By Tlaloc Cutroneo
The American people and the international community deserve to know if all our efforts in Afghanistan are worth the sacrifice – in lives and resources. We need to know whether the Afghan people are preparing to take on responsibility for securing their own country. Are the Afghans readying to take the lead in securing their own country? After a year-long deployment throughout Afghanistan, I believe they are.
Everything about counter-insurgencies is unconventional and complex. They are people-centric and conducted on multiple tracks, involving both defensive and offensive operations, extensive intelligence gathering and economic intervention.
In the course of my deployment spanning 2010-2011, I spent months living among the Afghans. My assignment allowed me an intimate, unadulterated view of our operations – both as they were planned by commanders and executed in the field. More importantly, the mission enabled me to observe the evolving capabilities of the Afghan National Security Force (ANSF).
One objective was to gauge the competency of ANSF units and their ability to conduct autonomous counter-insurgency operations. I worked with a force known as the Afghan National Civil Order Police (ANCOP) that augments the Afghan Uniform Police (AUP). ANCOP is a much smaller force than the AUP and has a different responsibility. They are deployed across Afghanistan and are responsible for a more robust response than the AUP. They are strikingly similar to the French Gendarmerie and were actually created in its image – influenced by French Gendarmerie advisors.
The ANCOP was commonly referred to as the ‘model’ force. They were viewed and operated as a more professional force, recruiting Sergeants and higher ranks from other elements in the ANSF. U.S. Marines in small outposts in the south and German forces in the North regularly reported the ANCOP forces as very effective. The ANCOP manned checkpoints, conducted patrols, and were community-based. The current ANCOP commander, Brigadier-General Zamary Pakistan, was chosen for his past successes in the Afghan National Army. He provided the positive direction and a mission based on securing the population that the ANSF needed.
And the population is more secure. I visited cities and villages throughout Afghanistan. In the South, I drank tea with villagers in the former Taliban stronghold of Lashkar Gah. In the western city of Herat, I shopped in the bazaars and visited outdoor hookah bars and functioning amusement parks. In the north, I walked in the parks of Mazar e Sharif on the Afghan New Year's Eve. The famous Blue Mosque was decorated with lights, and families were enjoying the holiday with ice cream cones and music. Not something that the Taliban would have permitted.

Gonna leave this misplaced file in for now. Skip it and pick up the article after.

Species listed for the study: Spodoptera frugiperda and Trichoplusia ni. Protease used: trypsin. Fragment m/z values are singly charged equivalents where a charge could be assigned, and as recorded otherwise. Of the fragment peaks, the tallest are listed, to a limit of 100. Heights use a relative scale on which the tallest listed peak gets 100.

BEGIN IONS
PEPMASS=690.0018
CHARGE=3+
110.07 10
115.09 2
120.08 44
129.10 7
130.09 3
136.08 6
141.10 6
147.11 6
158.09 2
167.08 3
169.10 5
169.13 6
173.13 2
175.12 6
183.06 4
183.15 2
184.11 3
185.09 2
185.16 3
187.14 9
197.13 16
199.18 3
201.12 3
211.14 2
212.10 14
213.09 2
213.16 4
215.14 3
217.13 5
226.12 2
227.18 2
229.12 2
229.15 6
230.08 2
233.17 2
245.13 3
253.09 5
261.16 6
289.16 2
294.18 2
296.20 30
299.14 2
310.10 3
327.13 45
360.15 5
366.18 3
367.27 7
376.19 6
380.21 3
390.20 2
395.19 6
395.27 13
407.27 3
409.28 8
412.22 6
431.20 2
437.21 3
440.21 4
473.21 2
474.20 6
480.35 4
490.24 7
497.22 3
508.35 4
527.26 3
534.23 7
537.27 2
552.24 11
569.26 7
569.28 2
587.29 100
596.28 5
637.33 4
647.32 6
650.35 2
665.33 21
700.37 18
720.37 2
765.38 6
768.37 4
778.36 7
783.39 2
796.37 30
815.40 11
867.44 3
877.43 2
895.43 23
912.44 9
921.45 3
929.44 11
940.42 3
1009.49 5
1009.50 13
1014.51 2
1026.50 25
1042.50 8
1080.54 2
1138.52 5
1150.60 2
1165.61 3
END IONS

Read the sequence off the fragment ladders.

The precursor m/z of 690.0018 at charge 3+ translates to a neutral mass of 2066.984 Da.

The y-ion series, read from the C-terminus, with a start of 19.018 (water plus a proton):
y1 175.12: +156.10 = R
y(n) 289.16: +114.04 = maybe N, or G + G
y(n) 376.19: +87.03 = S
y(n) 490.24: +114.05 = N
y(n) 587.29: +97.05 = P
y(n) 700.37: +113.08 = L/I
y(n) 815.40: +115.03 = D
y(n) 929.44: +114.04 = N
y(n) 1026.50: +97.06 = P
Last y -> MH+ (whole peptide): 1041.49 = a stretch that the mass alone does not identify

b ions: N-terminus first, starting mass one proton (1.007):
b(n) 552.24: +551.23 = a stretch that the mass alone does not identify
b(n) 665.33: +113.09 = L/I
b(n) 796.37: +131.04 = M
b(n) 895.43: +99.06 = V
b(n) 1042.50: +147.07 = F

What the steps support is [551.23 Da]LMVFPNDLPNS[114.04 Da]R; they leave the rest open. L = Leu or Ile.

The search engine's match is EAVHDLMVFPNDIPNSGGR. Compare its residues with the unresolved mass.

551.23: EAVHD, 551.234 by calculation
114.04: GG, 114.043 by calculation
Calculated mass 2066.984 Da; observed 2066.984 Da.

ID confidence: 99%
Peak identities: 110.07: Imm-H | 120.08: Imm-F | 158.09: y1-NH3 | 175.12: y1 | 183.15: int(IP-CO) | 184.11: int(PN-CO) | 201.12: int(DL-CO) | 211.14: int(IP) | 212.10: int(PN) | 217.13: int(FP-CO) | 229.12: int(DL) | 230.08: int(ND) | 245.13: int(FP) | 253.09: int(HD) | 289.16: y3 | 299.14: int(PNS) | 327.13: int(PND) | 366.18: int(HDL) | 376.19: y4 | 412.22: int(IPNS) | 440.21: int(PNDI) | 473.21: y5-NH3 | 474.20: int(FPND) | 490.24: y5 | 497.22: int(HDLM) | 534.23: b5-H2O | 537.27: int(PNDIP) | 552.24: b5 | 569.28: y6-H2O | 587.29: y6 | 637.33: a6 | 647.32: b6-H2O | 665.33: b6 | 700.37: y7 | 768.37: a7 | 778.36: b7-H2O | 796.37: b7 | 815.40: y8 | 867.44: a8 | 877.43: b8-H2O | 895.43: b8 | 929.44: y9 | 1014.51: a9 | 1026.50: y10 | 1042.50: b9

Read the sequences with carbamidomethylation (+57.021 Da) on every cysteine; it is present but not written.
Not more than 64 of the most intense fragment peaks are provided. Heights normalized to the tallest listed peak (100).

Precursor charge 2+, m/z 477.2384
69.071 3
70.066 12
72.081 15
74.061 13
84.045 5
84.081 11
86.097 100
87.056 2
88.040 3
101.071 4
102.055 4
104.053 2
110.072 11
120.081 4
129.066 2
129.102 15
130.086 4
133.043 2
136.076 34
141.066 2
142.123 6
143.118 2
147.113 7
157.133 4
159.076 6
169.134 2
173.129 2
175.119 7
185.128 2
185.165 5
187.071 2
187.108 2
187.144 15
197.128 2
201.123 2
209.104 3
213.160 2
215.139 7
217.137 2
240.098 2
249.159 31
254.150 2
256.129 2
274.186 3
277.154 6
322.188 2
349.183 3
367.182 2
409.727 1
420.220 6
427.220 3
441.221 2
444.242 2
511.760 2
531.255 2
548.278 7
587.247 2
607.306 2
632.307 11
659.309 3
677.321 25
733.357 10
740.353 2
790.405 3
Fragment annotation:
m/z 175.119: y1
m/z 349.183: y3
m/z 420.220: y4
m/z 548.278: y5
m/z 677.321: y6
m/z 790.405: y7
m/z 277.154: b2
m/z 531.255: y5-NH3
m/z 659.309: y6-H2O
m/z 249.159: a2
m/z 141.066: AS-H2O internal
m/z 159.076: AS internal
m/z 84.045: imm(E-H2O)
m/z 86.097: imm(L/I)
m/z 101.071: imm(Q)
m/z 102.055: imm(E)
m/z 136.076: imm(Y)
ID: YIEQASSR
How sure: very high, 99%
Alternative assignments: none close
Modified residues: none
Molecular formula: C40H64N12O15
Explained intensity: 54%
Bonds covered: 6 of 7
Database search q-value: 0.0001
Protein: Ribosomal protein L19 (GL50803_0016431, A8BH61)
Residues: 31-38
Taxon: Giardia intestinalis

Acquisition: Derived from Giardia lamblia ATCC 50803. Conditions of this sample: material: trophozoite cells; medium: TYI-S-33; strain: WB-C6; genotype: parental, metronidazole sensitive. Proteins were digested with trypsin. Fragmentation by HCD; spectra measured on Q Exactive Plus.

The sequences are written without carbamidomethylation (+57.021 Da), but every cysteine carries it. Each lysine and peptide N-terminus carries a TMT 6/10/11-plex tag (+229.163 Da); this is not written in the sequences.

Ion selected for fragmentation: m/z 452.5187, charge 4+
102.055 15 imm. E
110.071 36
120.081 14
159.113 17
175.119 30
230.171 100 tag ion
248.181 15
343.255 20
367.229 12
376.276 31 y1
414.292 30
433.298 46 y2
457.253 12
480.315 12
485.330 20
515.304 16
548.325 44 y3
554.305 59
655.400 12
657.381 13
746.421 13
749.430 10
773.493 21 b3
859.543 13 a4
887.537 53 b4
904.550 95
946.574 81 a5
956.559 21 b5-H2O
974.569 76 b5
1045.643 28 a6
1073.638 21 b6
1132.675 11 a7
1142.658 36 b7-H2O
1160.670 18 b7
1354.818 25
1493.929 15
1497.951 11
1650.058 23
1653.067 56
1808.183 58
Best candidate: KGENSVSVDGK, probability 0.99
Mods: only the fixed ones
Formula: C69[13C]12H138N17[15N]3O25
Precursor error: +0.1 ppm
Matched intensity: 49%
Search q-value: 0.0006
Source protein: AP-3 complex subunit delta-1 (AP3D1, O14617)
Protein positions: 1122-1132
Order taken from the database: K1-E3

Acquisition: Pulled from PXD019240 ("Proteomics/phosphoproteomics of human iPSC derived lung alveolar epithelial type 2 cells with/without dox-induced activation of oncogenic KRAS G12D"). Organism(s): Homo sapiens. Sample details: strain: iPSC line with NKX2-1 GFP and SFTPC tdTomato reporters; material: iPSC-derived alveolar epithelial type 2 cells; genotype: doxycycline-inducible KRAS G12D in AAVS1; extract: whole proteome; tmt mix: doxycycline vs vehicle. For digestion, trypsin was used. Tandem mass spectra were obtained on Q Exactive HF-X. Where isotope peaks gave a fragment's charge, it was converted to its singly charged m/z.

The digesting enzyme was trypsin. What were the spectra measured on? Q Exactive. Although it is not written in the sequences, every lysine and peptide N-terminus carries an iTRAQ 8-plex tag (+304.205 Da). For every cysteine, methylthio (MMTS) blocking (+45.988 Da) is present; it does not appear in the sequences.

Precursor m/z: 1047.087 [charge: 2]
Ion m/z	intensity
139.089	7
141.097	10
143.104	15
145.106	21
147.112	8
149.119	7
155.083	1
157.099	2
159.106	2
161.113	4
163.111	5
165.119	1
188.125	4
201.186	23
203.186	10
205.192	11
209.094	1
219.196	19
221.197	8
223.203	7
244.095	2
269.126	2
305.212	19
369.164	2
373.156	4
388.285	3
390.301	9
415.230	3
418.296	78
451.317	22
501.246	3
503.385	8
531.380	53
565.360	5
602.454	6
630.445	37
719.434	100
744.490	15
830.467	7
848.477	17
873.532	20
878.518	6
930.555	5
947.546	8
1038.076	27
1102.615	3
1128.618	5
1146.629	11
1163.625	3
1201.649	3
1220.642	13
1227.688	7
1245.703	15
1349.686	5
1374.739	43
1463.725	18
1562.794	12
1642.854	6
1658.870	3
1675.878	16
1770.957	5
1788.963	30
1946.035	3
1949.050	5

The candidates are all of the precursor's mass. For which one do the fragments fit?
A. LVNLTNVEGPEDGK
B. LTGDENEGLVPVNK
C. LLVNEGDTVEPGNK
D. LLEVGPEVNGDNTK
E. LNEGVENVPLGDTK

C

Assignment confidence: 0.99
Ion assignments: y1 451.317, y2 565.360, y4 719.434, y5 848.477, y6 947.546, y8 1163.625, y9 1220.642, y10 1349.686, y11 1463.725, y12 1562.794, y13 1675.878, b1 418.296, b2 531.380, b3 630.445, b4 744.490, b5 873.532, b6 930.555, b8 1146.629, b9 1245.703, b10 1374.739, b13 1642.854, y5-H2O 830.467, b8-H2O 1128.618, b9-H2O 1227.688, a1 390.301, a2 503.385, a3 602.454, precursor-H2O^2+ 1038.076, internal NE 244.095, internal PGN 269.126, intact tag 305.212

We encountered almost no Taliban-related attacks and those observed were small and ineffective. That’s noteworthy because almost all of my experiences were observed from the ground, by driving thousands of miles across Afghanistan, from Kabul to far-flung border provinces, and throughout the Kandahar and Helmand, the provinces where the Taliban has historically been strongest.
During my travels, I routinely polled Afghan civilians as well as ANSF personnel about security. They seemed genuinely pleased that security – and the quality of daily life – was improving.
So what of those statistics showing that civilian casualties in Afghanistan increased in 2011? As a counterinsurgency progresses the insurgency is forced to retaliate. The number of attacks is not an accurate gauge of the effectiveness of a counterinsurgency campaign. The “space” for normal, peaceful life in Afghanistan is expanding. The flourishing markets, girls’ education, developing agriculture and commerce are more difficult to measure than casualty statistics, but they are real enough.
Historically, counterinsurgency campaigns require time and funding to be effective. Since 2009, the ANSF has benefited from a thorough and synchronized effort to improve training, discipline and equipment – one that will have to continue as the draw-down of ISAF personnel gains momentum. There are challenges, and the risk that a trust deficit will imperil the handover to Afghan leadership. Incidents such as the inadvertent burning of Qurans, the massacre of Afghan villagers in Kandahar and the killing of ISAF personnel by Afghan soldiers or infiltrators in uniform all strain the already delicate Afghan/ISAF relationship. But these incidents shouldn't be allowed to detract from the positive momentum the counterinsurgency has gained – nor the fact that across the country, daily patrols involving thousands of Afghan and ISAF personnel are carried out successfully.
Given the appropriate tools, training, and resources, the ANSF can effectively take the lead in counterinsurgency missions. Their capabilities, and especially those of ANCOP, are growing.
The coalition’s mission is to afford them the ability to provide security for the Afghan people, which is the only way they will gain legitimacy.
Tlaloc Cutroneo has a background in human terrain and military intelligence. He served 24 months as an embedded counterinsurgency adviser to both Iraq and Afghan security forces, reporting directly to General David Petraeus.